Hot And Fresh – Die Internationalen Super Hits (Ariola, 1989)

Hot and Fresh

Hot and Fresh r

By 1989 the international compilation market was getting busy. In West Germany Ariola were one of the main players and in the early summer got another notch on their belt with a new series called Hot And Fresh. The purpose was to collect recent international hits which means that each one contains a good mix of the familiar [as compiled on UK series] and the less well-known [songs that featured in the European charts].

Domestic star David Hasselhoff had a number one hit with the turgid Looking For Freedom just before he started off with Baywatch. It doesn’t get better as time goes on. It’s followed by two slowies – Eternal Flame and Nino De Angelo’s Samuraj [written by the one and only Dieter Bohlen]. A bunch of UK hits [a lot of them compiled on Now 14] dominate this first disc. The bittersweet You Got It from The Big O, Kim Wilde’s beautiful Four Letter Word, Paula Abdul’s breakthrough Straight Up. Then there’s Tone Loc’s impossibly choppy Wild Thing, Robin Beck’s coke-fuelled The First Time, Soul II Soul’s gradual epic Keep On Movin’ and Wait (Short) from Dr Robert and Kym Mazelle – a proper funky tune.

Vaya Con Dios’ intruiging Don’t Cry For Louie is a mysterious slice of wrong-side-of-town sleaze that I hadn’t heard before. Could see it working well in an episode of The Equalizer. Samantha Fox’s I Only Wanna Be With You is simple SAW – catchy as hell – while Will To Power’s Fading Away is a classic freestyle number. Hubert Kah’s Welcome, Machine Gun is one of their grooviest moments and punctuated by sharp synth stabs but the first disc’s highpoint undoubtedly belongs to Bad Boy Blue with their breathless Italo disco magic that is Hungry For Love.

Soulsister’s The Way To Your Heart brings the heart of Motown to winter 1988. The Belgian duo’s poppy soul didn’t quite hit the mark in the UK where the single flopped in February 1989. Womack and Womack’s Celebrate The World and The Real Thing’s The Crime Of Love and Petula Clark’s updated Downtown ’88 all work well as danceable grooves. More serious fare is on the horizon – Thomas Forstner’s Song Of Love, The Rainbirds’ hypnotic Sea Of Time [caned by Dave Fanning during July 1989] and The Jeremy Days’ moody Brand New Toy.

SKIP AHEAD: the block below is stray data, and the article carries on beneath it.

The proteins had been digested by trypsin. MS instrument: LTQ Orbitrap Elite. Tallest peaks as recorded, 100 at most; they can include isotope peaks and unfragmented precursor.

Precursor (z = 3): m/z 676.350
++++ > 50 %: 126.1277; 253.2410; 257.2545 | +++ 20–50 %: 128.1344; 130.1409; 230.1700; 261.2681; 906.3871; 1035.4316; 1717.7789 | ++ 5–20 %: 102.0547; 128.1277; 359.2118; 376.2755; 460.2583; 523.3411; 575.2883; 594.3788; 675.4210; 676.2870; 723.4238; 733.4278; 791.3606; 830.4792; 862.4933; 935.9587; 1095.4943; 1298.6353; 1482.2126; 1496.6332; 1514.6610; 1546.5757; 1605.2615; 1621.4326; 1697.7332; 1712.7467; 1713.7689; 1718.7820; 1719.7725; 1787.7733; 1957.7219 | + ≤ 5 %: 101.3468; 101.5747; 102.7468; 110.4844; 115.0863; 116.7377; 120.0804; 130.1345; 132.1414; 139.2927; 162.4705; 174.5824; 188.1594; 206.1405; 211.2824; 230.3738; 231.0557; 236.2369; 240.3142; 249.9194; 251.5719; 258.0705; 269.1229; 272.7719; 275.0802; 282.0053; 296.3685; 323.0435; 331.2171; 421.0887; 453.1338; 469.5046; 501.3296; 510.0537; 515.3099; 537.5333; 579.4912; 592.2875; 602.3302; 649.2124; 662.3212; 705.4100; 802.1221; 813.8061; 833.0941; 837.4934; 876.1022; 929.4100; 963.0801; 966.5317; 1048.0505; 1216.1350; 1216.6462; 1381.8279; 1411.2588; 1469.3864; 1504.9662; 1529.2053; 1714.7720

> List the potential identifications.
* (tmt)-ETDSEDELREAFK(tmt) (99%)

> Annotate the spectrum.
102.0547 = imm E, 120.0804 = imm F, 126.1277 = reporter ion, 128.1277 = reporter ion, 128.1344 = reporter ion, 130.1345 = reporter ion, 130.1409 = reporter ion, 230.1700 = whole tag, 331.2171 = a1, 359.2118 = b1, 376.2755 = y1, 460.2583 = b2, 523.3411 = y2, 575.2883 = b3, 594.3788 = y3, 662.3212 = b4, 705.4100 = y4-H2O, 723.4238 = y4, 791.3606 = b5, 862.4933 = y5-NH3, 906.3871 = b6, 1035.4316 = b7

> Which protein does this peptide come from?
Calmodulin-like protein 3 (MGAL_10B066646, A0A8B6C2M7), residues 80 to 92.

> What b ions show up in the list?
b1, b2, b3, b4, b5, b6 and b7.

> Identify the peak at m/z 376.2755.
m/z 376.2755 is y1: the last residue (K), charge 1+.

In the world of German compilations from the late 1980s you’re never more than a few songs away from Dieter Bohlen. Blue System’s Love Suite gets an update for ’89 and is all the more poptastic for it. This is topped by C.C. Catch’s soaring Nothing But A Heartache. Amazing. Some say that Dieter was the German Pete Waterman. And speaking of PWL – Rick Astley’s touching Hold Me In Your Arms makes an appearance here. On the other side O Lucky Man Alan Price’s Changes sounds well out of time; yet his other-world rock style was lapped up on the continent while stumbling to #54 on the UK chart.

“We’ve got the power to build the highest tower. Standing with our feet on the ground.”
1989 was also Living In A Box’s second coming. Blow The House Down hit #10 in the UK after three relative flops from their follow-up singles to the eponymous debut [#30, #34 and #45]. It’s a most likeable slice of fluff. The year was also a memorable one for Andrew Roachford. Family Man is a most satisfying successor to Cuddly Toy. Soul with a rock vibe. And speaking of rockers, Gary Moore jumps out of the woodwork all full of pink axe solos with the overblown Ready For Love. Finally we end with an odd one; Space Patrol (The Bullfrog Hip) by the mysterious and Firm-like XY.

Favourite tracks
Will To Power – Fading Away

C.C. Catch – Nothing But A Heartache

Bad Boys Blue – Hungry For Love (Radio Edit)

Roachford – Family Man

Lest we forget
Rainbirds – Sea Of Time

This entry was posted in Hot And Fresh. Bookmark the permalink.

2 Responses to Hot And Fresh – Die Internationalen Super Hits (Ariola, 1989)

  1. Must say it never occurred to me that the Alan Price song would be a hit outside the UK. Surely they didn’t show that Volkswagen advert anywhere else?

    • nlgbbbblth says:

      I always thought it was a British VW advert. We had HTV in Ireland and I remember seeing it there. Unless there was an O Lucky Man revival in West Germany back in ’89….

Leave a Reply

Fill in your details below or click an icon to log in: Logo

You are commenting using your account. Log Out /  Change )

Twitter picture

You are commenting using your Twitter account. Log Out /  Change )

Facebook photo

You are commenting using your Facebook account. Log Out /  Change )

Connecting to %s